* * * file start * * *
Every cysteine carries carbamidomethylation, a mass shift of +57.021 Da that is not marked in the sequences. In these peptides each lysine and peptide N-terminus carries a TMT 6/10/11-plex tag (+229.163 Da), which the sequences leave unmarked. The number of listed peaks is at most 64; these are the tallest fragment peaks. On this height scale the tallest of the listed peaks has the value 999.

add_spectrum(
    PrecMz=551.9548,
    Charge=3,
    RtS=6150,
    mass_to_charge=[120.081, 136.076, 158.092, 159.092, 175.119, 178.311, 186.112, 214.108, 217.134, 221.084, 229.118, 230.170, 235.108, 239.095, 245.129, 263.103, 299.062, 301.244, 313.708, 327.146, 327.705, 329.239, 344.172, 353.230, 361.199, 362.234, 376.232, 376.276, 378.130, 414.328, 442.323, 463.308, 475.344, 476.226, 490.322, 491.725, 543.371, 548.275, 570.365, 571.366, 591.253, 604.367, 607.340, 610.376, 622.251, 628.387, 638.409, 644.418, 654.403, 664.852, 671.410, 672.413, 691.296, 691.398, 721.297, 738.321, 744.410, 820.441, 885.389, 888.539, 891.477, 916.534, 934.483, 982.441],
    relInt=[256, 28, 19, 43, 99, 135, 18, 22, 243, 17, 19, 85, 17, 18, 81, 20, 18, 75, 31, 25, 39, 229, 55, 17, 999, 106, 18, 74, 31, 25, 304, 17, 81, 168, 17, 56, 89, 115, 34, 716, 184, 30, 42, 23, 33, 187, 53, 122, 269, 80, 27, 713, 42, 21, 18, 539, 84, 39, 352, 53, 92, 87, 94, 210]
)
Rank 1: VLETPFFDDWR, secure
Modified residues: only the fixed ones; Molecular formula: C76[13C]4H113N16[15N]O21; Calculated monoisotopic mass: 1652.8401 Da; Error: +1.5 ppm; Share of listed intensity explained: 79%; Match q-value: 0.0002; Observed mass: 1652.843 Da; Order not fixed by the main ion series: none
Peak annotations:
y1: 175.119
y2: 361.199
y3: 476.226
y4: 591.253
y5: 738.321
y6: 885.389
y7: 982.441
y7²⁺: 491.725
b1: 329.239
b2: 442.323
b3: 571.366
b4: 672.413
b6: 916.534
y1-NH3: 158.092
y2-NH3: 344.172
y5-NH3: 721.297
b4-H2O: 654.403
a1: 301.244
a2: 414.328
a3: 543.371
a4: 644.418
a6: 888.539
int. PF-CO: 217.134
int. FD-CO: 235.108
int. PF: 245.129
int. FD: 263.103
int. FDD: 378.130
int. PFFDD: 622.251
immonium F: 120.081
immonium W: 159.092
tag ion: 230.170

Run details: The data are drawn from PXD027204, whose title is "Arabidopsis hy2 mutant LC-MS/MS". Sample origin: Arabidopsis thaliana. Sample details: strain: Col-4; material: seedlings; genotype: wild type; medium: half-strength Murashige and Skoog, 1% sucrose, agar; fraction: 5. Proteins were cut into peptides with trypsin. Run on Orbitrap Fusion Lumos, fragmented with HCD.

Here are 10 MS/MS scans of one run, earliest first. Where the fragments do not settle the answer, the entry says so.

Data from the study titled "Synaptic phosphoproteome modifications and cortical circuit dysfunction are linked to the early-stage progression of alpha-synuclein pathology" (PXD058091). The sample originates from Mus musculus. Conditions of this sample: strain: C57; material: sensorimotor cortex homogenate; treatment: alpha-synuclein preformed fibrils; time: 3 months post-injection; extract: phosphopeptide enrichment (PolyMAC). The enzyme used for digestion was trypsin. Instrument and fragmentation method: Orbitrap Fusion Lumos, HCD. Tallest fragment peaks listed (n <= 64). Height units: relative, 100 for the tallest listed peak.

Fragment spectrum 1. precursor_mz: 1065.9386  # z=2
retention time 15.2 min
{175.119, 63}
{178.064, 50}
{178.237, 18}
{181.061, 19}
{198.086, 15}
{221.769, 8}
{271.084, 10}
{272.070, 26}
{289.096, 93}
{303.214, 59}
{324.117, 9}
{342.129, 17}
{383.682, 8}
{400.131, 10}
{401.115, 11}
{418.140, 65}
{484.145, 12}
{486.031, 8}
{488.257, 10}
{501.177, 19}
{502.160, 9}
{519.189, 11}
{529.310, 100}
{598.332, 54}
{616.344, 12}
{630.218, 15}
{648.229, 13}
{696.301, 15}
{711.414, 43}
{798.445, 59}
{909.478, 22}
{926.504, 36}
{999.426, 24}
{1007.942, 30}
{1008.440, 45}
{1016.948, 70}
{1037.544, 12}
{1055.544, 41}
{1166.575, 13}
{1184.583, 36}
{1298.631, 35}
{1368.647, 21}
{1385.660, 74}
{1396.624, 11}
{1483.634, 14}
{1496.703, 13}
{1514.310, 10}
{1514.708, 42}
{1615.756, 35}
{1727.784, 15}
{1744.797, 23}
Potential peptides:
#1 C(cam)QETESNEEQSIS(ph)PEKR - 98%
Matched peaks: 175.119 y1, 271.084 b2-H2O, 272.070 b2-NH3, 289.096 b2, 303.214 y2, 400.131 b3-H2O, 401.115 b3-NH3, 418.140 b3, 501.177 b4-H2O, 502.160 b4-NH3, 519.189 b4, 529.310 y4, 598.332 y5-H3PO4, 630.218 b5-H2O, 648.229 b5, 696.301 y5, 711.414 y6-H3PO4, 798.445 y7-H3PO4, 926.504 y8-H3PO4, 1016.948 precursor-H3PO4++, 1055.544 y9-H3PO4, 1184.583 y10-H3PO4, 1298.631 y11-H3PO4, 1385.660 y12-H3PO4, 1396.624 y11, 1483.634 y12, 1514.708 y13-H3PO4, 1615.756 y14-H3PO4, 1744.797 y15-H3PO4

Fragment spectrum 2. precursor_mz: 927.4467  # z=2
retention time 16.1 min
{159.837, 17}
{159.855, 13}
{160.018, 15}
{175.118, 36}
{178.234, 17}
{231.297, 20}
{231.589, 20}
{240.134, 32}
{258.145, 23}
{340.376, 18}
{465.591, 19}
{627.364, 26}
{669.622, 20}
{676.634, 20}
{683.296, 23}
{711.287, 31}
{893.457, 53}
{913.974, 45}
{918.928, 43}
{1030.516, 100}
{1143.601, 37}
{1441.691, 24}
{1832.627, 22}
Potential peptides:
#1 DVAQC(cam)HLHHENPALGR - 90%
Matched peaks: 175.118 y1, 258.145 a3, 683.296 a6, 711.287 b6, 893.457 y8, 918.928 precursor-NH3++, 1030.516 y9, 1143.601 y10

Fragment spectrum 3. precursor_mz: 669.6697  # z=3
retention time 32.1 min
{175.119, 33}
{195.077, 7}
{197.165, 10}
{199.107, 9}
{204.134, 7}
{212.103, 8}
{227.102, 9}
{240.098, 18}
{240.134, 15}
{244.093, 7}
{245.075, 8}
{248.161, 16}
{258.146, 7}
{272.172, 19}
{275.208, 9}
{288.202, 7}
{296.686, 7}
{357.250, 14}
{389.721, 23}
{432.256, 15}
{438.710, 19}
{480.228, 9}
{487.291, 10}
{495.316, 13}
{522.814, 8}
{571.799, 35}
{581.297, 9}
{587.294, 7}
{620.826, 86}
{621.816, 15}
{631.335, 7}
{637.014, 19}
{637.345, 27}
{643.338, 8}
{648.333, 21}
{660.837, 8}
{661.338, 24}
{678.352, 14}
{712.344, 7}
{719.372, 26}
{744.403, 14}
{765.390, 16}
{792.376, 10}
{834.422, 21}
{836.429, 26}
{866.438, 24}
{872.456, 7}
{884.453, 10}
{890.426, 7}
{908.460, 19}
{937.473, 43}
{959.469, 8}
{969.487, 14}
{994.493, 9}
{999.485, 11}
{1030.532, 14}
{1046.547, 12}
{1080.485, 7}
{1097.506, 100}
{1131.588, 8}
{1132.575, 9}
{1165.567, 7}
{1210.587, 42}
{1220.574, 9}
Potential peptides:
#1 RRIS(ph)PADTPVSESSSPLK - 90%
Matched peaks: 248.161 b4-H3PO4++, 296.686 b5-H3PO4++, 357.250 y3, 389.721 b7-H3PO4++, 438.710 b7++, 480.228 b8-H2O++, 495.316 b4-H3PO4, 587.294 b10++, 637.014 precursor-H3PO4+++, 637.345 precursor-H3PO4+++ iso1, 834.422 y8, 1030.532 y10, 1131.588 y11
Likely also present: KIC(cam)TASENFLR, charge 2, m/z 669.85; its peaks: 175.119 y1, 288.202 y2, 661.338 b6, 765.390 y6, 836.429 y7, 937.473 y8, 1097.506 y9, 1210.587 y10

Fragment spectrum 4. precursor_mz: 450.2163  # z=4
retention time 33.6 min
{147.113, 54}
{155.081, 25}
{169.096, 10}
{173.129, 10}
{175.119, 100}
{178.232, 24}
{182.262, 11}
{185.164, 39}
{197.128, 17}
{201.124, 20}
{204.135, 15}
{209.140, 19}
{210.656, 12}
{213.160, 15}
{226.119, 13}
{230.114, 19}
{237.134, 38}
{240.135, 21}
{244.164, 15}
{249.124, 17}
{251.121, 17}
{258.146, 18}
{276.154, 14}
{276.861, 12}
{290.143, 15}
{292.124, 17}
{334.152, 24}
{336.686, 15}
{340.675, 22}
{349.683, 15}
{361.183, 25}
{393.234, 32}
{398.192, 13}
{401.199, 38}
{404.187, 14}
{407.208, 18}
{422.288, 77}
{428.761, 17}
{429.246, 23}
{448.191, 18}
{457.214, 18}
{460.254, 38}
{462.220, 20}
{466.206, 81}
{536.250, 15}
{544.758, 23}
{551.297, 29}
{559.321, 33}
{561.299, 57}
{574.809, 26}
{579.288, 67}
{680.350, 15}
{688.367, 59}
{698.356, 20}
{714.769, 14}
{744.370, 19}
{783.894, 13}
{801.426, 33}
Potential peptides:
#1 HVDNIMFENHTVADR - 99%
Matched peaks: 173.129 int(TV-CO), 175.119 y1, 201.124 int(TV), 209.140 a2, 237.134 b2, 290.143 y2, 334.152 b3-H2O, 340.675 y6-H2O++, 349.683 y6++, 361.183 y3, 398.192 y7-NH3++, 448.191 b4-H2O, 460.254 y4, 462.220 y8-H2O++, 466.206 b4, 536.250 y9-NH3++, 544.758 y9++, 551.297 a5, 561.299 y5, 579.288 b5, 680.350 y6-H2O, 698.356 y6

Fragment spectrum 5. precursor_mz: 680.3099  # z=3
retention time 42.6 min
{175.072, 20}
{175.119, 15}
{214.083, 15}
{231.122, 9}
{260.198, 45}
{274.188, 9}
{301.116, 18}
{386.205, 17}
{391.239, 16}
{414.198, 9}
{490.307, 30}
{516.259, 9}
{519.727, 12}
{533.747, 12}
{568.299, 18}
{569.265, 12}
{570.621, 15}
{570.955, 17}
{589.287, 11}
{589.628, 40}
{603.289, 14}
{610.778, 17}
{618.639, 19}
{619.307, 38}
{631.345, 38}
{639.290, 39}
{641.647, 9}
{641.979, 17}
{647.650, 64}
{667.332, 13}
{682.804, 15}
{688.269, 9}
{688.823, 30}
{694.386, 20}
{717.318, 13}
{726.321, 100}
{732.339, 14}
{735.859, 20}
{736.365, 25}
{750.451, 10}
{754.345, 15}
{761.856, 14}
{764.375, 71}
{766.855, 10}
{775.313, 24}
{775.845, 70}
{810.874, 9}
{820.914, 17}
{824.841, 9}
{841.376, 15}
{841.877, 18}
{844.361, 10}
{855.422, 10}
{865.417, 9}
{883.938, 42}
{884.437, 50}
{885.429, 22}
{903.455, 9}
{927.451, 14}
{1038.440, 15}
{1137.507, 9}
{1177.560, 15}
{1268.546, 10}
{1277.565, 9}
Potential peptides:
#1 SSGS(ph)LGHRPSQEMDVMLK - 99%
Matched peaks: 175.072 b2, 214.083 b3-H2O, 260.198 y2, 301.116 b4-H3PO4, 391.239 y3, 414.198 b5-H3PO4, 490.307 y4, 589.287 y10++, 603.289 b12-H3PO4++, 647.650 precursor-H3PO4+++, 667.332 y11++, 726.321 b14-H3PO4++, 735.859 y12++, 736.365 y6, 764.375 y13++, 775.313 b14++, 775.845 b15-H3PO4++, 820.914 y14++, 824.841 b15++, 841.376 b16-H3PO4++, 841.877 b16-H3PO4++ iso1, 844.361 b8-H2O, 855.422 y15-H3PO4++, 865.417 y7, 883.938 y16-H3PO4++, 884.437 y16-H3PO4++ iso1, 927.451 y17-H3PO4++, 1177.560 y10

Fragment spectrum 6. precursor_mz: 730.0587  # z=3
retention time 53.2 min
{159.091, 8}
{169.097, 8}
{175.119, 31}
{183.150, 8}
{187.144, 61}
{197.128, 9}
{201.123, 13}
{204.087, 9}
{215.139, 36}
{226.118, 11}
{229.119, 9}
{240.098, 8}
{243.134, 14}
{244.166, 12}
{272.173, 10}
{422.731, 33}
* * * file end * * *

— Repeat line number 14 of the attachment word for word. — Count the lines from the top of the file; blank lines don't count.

y3: 476.226